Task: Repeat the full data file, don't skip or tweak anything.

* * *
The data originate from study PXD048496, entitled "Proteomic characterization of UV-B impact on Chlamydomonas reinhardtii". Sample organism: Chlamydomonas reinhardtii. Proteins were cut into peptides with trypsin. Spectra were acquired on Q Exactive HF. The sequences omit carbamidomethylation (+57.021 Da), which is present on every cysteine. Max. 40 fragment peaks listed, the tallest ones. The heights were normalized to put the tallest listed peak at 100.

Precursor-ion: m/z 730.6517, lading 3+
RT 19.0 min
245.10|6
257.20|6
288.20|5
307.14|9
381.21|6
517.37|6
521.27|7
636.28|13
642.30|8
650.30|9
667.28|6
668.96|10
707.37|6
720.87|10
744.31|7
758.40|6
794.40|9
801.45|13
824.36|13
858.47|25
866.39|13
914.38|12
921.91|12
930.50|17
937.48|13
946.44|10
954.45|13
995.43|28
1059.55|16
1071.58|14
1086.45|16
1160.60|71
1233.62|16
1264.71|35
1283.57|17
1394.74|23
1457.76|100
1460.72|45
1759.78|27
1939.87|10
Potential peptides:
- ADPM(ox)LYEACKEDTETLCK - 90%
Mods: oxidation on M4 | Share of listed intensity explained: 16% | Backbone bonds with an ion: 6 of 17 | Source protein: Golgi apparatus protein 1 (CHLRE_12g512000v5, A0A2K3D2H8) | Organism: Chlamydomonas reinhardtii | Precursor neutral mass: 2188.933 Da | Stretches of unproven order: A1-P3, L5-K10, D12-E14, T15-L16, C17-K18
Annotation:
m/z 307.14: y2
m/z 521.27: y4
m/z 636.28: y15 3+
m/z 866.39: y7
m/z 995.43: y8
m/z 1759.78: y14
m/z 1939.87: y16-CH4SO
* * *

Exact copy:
The data originate from study PXD048496, entitled "Proteomic characterization of UV-B impact on Chlamydomonas reinhardtii". Sample organism: Chlamydomonas reinhardtii. Proteins were cut into peptides with trypsin. Spectra were acquired on Q Exactive HF. The sequences omit carbamidomethylation (+57.021 Da), which is present on every cysteine. Max. 40 fragment peaks listed, the tallest ones. The heights were normalized to put the tallest listed peak at 100.

Precursor-ion: m/z 730.6517, lading 3+
RT 19.0 min
245.10|6
257.20|6
288.20|5
307.14|9
381.21|6
517.37|6
521.27|7
636.28|13
642.30|8
650.30|9
667.28|6
668.96|10
707.37|6
720.87|10
744.31|7
758.40|6
794.40|9
801.45|13
824.36|13
858.47|25
866.39|13
914.38|12
921.91|12
930.50|17
937.48|13
946.44|10
954.45|13
995.43|28
1059.55|16
1071.58|14
1086.45|16
1160.60|71
1233.62|16
1264.71|35
1283.57|17
1394.74|23
1457.76|100
1460.72|45
1759.78|27
1939.87|10
Potential peptides:
- ADPM(ox)LYEACKEDTETLCK - 90%
Mods: oxidation on M4 | Share of listed intensity explained: 16% | Backbone bonds with an ion: 6 of 17 | Source protein: Golgi apparatus protein 1 (CHLRE_12g512000v5, A0A2K3D2H8) | Organism: Chlamydomonas reinhardtii | Precursor neutral mass: 2188.933 Da | Stretches of unproven order: A1-P3, L5-K10, D12-E14, T15-L16, C17-K18
Annotation:
m/z 307.14: y2
m/z 521.27: y4
m/z 636.28: y15 3+
m/z 866.39: y7
m/z 995.43: y8
m/z 1759.78: y14
m/z 1939.87: y16-CH4SO